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Land (Rover) Reclamation or (Land R)over the Hill!


warch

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Car insurance is totally broken in this country, insurance used to mean you'd put all put money into a big pot and then when something bad happened there was money for you to fix the problem. Now you pay money to join the insurance club, when you actually try and use the insurance they inflate your claim with crazy hire car charges between themselves. You end of paying back this money in the form of increased premiums for the next five years as you had a claim and therefore their 'statistics' prove you're a higher risk given them the excuse to charge you more. The real reason for this is to further increase their profits by putting people off trying to use the service they have been paying for. My OH's car was smacked, at the end of the claim I got sight of the hire car bill, it was over four and half grand! 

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  • 5 weeks later...

I’ve actually been using my Landrover. 
 

First off went down to the recycling centre where it broke down and wouldn’t restart. Luckily the recycling people were most helpful and said I could store it there and they’d get someone to run me back to mine if I couldn’t fix it. Then they had a rummage around in their car battery department and brought me a sodding great Varta still holding a charge which fired it up straight away. Result! 
 

Then I popped around to a mate’s house where we are doing some major automotive surgery, changing the bulkhead on a Td5 110 crewcab. This is the galvanised replacement below,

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The bulkhead on these is a lightweight largely single skin pressing. It wasn’t actually as much work as I thought to change it and it was interesting to see how similar the design was to say a late Series 3 Landrover of the early 80s. That said, a major issue was the amount of wiring, I can’t believe how much this needs compared to its predecessors. At least it’s all in multi plugs not bullet connectors. 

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  • 3 months later...

I’ve been actually using my Landrover. It’s currently leading a slightly dishonourable existence as a tip run vehicle, with at least one trip to deposit the bent and broken bits from the crash I had last year.

I have mended a few little annoying niggles like the fly open doors, both of which needed the catches moving. I have also altered the throttle return mechanism so the throttle returns closed and not a quarter open which was annoying if not dangerous and straightened the linkage (also bent in the crash).  It now works properly but has a really heavy throttle which should help economy especially at £1.55 a litre.
 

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Spent a happy hour and a half gang mowing the cricket pitch in preparation for the new season. The task was complicated due to the lack of one of the mower barrels and the Landrover’s bloody awful turning circle. But nothing broke, or went on fire. I did decide to run with the tailgate off so I could see what the implement was doing which was a good idea but did fill the rear tub with freshly cut grass.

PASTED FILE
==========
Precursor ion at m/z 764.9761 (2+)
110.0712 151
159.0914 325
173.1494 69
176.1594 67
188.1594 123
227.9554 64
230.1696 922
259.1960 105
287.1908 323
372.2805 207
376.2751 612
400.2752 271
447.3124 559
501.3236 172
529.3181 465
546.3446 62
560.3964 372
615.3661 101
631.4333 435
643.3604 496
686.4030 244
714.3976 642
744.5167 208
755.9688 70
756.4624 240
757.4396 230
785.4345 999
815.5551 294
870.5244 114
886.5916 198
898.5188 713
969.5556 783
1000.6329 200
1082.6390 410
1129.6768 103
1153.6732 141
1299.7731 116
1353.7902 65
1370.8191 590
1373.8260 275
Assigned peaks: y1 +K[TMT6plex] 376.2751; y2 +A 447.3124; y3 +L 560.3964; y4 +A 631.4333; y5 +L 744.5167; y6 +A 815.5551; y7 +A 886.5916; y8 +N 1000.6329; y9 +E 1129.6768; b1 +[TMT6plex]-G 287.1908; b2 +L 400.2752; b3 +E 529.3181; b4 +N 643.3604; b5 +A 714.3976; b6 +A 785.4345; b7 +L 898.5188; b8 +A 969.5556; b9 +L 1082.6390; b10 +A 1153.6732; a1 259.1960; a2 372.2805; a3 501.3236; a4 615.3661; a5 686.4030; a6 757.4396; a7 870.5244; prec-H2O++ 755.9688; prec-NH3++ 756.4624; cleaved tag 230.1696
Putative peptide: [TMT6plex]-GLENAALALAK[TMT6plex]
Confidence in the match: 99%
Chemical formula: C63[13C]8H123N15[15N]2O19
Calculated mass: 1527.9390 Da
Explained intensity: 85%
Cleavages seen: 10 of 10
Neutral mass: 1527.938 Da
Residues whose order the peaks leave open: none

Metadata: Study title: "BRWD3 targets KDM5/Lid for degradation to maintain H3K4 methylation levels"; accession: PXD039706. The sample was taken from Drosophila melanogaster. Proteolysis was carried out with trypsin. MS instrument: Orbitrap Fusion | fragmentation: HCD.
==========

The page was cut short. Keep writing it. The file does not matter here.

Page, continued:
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  • 4 months later...

Thread update. 

My Land Rover has been out and about actually doing some miles (250/300 a week) including daily motorway journeys where I got some funny looks (the only other classic cars I saw were an old VW T25 and an unbelievably cool Citroen Mehari. Speaking of cool, it has been anything but with 30 degree plus temperatures. My brakes were also showing worrying signs of binding and then locking on when the brakes were applied, especially coming down one of South Wales's steepest inclines. This needed rectification, especially as the brake pedal was edging closer and closer to the floor upon each application.

 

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Having nursed the old girl home, I decided the brake master cylinder was bollocksed so I ordered a seal kit. I also decided a very soft flexible hose to the rear axle also needed changing, and whilst I was at it decided to change the offside rear wheel cylinder. Shit almost immediately got real. I had no difficulty changing the wheel cylinder which I already had, but the flexible hose I had been sent was the fitment for a Land Rover Discovery. No biggie. More seriously removing the master cylinder damaged a steel pipe running to the reservoir, and the master cylinder itself was unserviceable because the nut on the back was apparently welded in place so I couldn't dismantle it and replace the seals. More delays.

Happily I managed to find a replacement master cylinder using the part numbers for a LWB Landrover (the two types are interchangeable apparently) and ordered a new one from my local stockist (£35 or thereabouts). The one they sent was identical to my existing one but about 20% larger. However it fitted, the pipes fitted (including the new reservoir pipe which I bought off ebay for a fiver) and I was back in business, apart from the small matter of bleeding the entire braking system through.